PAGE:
Is jas strictly a suitcoat, or is it used for any coat, like a winter coat? Also, I think "have you..." should be an acceptable construction for these types of translations, so I reported it. Although I rarely hear it in American English, I like to translate "hebben jullie..." to "have you..." or "have you all..." because it helps me to think in Dutch, so to speak.
A JAS is used for any coat. We have of course several kinds of coats, to distuinguish between them something is added. Examples. trainingsjas, regenjas, winterjas, zeiljas and for the smaller coats for the kids: regenjasje, winterjasje. etc.
For me it doesn't sound like that, but even if it did, I think it could well be in the normal range of Dutch pronunciation. What you are expecting is basically the only normal pronunciation of j in German. But Dutch is more similar to English than German is, and it has a stronger French influence than German does, so i would expect a tendency towards [ʒ].
As in "Baa baa black sheep, have you any wool?" For some native speakers of English the answer is still yes (as it was for Shakespeare), for some it is already no. Of course this has nothing to do with Dutch. See my long comment for more details.
In this case yes. Questions, like other sentences, typically start with what is most important. In a question that has a question word ("wh..."), that's the question word. In a yes/no question (such as this one), that's the verb. Just like in English, except in English the first word in a yes/no question is typically do.
So if jurken and jassen were singular, would you have to put an article in front of them?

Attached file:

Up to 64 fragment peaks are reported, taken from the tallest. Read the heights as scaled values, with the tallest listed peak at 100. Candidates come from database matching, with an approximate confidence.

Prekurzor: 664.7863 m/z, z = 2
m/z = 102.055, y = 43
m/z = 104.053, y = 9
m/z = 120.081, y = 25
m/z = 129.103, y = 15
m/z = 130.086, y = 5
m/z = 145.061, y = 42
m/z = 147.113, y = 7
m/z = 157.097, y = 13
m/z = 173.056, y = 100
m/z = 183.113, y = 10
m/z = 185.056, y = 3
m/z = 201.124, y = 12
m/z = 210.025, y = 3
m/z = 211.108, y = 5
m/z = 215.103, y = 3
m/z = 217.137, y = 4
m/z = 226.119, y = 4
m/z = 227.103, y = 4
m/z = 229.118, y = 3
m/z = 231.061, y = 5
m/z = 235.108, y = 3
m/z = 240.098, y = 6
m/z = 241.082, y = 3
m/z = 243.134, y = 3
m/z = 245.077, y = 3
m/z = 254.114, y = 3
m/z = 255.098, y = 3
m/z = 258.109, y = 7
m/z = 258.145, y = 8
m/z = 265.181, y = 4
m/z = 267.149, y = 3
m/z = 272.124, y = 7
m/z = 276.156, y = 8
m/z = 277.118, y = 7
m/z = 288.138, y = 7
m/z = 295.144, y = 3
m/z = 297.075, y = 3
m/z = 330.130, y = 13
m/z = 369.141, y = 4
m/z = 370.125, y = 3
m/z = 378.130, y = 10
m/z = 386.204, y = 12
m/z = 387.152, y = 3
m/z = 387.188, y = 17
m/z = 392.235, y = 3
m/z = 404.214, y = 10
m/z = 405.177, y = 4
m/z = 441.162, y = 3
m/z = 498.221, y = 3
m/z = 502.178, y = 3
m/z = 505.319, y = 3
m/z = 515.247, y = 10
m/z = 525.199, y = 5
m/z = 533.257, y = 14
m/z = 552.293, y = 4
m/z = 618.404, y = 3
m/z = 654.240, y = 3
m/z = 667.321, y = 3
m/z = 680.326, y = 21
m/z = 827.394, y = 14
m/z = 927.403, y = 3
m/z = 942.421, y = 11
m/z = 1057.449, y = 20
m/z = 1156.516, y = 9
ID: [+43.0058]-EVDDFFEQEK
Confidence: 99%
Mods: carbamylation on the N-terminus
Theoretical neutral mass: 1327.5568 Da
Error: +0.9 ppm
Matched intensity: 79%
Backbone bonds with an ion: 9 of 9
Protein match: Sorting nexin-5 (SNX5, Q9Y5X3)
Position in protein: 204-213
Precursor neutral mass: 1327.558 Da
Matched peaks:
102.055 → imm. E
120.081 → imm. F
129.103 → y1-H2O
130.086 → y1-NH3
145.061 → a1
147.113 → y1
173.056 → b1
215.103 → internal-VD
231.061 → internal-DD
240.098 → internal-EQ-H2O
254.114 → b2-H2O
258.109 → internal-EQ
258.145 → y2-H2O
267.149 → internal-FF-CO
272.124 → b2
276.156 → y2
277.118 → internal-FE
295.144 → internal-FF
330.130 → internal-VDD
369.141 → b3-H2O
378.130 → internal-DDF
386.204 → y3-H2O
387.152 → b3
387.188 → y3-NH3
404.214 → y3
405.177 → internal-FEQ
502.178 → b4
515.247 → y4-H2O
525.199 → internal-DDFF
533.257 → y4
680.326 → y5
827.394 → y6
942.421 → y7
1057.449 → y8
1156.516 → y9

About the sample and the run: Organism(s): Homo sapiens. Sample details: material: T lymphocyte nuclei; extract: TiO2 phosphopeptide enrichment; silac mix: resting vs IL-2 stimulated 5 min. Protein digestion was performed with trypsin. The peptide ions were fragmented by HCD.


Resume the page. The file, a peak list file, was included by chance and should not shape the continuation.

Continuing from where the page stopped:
Yes. In this respect (as in so many), Dutch works exactly like English:
- Hebben jullien een jurk en een jas? - Do you have a dress and a coat?
The construction with do is called "do support". It is required in questions for full verbs in Celtic, English and very few other languages. In other Germanic languages such as Dutch and German, do support can often be used colloquially or in dialects, but it is considered wrong in the standard language.
English speakers disagree with each other about whether do support is required when have is used as a full verb. This is because do support once wasn't required at all (and in fact was wrong!), and is still wrong for auxiliaries. Since have can also serve as an auxiliary, use of have as a full verb is one of the last cases of full verbs not requiring do support -- for some but not all speakers.
For some English speakers, "Have you dresses and coats?" is still grammatical. Others consider it wrong and insist on saying "Do you have dresses and coats?" (treating have as a full verb) or "Have you got dresses and coats? (avoiding the issue).
So long as the other two variants are also accepted, there is nothing to fix.